When the sun rises over the Rio Grande Valley, the cries of the urracas — blackbirds — perched on the tops of palm trees swell to a noisy, unavoidable cacophony. That is also the strategy, it could be said, that local officials, health care providers and frustrated valley residents are trying to use to persuade Gov. Rick Perry and state Republican lawmakers to set aside their opposition and expand Medicaid, a key provision of the federal health law.
When the Senate voted Tuesday to make Marilyn Tavenner the official administrator of the Centers for Medicare and Medicaid Services, it was the first time the world's greatest deliberative body had approved someone to head the huge health agency since 2004.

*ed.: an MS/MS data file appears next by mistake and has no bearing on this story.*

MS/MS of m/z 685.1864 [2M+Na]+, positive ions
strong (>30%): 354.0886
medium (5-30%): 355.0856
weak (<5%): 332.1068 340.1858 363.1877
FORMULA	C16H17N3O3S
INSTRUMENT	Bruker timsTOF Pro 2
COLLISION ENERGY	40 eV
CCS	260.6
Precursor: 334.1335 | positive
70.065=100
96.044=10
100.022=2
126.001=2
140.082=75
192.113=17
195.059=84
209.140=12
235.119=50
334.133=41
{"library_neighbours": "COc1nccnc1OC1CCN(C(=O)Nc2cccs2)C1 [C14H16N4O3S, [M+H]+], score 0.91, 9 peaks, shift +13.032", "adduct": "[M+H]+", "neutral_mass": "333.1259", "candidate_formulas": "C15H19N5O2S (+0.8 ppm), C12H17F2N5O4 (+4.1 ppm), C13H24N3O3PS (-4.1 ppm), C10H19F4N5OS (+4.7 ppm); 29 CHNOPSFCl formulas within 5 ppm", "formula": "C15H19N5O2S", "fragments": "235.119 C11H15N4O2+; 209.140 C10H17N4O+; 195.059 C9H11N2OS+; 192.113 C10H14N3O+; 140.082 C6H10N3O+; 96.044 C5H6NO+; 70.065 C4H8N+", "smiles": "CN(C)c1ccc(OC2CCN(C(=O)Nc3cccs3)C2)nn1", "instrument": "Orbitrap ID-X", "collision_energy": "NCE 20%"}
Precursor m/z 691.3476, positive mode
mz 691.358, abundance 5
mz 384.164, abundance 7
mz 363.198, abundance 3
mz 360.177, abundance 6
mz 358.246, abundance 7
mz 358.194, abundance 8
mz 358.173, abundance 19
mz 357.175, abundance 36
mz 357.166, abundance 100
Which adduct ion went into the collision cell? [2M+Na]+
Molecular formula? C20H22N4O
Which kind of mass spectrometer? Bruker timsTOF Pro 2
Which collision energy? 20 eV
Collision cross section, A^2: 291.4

That's right, you have to go way back to the Bush administration to find Dr. Mark McClellan, the last person to be officially put in the post.
The federal health care overhaul makes some notable improvements in insurance coverage for young adults.
They can now stay on their parents' health plans until they turn 26. Next year they can also look for subsidized coverage on the state-based insurance marketplaces, also called exchanges. And they may qualify for Medicaid, if their income are less than 138 percent of the federal poverty level ($15,856 in 2013).